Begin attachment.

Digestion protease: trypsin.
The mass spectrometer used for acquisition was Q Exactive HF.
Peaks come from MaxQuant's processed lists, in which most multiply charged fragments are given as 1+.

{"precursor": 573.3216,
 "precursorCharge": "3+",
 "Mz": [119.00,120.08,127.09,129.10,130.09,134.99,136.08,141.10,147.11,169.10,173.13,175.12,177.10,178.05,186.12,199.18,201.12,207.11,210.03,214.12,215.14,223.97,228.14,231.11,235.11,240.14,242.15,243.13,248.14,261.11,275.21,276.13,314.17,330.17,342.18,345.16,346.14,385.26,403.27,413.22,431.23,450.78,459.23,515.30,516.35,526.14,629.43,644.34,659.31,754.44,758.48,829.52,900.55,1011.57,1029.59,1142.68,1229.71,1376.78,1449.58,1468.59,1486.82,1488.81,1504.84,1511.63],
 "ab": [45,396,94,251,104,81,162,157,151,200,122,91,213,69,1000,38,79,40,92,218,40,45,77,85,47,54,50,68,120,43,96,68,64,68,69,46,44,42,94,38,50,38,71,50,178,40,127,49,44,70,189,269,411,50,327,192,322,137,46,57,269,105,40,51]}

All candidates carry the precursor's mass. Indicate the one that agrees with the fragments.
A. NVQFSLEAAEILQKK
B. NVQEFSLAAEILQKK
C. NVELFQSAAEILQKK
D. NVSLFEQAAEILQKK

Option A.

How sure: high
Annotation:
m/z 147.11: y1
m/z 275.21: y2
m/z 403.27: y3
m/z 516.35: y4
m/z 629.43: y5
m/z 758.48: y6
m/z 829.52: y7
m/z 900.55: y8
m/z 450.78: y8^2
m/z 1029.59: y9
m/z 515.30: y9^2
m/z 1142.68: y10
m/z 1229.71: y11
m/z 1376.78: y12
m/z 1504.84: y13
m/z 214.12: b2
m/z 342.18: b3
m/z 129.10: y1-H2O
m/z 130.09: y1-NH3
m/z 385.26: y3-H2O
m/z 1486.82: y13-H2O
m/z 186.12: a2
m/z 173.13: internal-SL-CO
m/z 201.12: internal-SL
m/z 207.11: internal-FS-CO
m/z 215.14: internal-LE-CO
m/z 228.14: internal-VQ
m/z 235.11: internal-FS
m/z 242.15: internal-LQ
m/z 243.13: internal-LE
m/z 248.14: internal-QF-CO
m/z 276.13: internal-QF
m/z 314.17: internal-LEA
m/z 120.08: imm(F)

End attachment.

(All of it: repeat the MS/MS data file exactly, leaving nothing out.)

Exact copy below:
Digestion protease: trypsin.
The mass spectrometer used for acquisition was Q Exactive HF.
Peaks come from MaxQuant's processed lists, in which most multiply charged fragments are given as 1+.

{"precursor": 573.3216,
 "precursorCharge": "3+",
 "Mz": [119.00,120.08,127.09,129.10,130.09,134.99,136.08,141.10,147.11,169.10,173.13,175.12,177.10,178.05,186.12,199.18,201.12,207.11,210.03,214.12,215.14,223.97,228.14,231.11,235.11,240.14,242.15,243.13,248.14,261.11,275.21,276.13,314.17,330.17,342.18,345.16,346.14,385.26,403.27,413.22,431.23,450.78,459.23,515.30,516.35,526.14,629.43,644.34,659.31,754.44,758.48,829.52,900.55,1011.57,1029.59,1142.68,1229.71,1376.78,1449.58,1468.59,1486.82,1488.81,1504.84,1511.63],
 "ab": [45,396,94,251,104,81,162,157,151,200,122,91,213,69,1000,38,79,40,92,218,40,45,77,85,47,54,50,68,120,43,96,68,64,68,69,46,44,42,94,38,50,38,71,50,178,40,127,49,44,70,189,269,411,50,327,192,322,137,46,57,269,105,40,51]}

All candidates carry the precursor's mass. Indicate the one that agrees with the fragments.
A. NVQFSLEAAEILQKK
B. NVQEFSLAAEILQKK
C. NVELFQSAAEILQKK
D. NVSLFEQAAEILQKK

Option A.

How sure: high
Annotation:
m/z 147.11: y1
m/z 275.21: y2
m/z 403.27: y3
m/z 516.35: y4
m/z 629.43: y5
m/z 758.48: y6
m/z 829.52: y7
m/z 900.55: y8
m/z 450.78: y8^2
m/z 1029.59: y9
m/z 515.30: y9^2
m/z 1142.68: y10
m/z 1229.71: y11
m/z 1376.78: y12
m/z 1504.84: y13
m/z 214.12: b2
m/z 342.18: b3
m/z 129.10: y1-H2O
m/z 130.09: y1-NH3
m/z 385.26: y3-H2O
m/z 1486.82: y13-H2O
m/z 186.12: a2
m/z 173.13: internal-SL-CO
m/z 201.12: internal-SL
m/z 207.11: internal-FS-CO
m/z 215.14: internal-LE-CO
m/z 228.14: internal-VQ
m/z 235.11: internal-FS
m/z 242.15: internal-LQ
m/z 243.13: internal-LE
m/z 248.14: internal-QF-CO
m/z 276.13: internal-QF
m/z 314.17: internal-LEA
m/z 120.08: imm(F)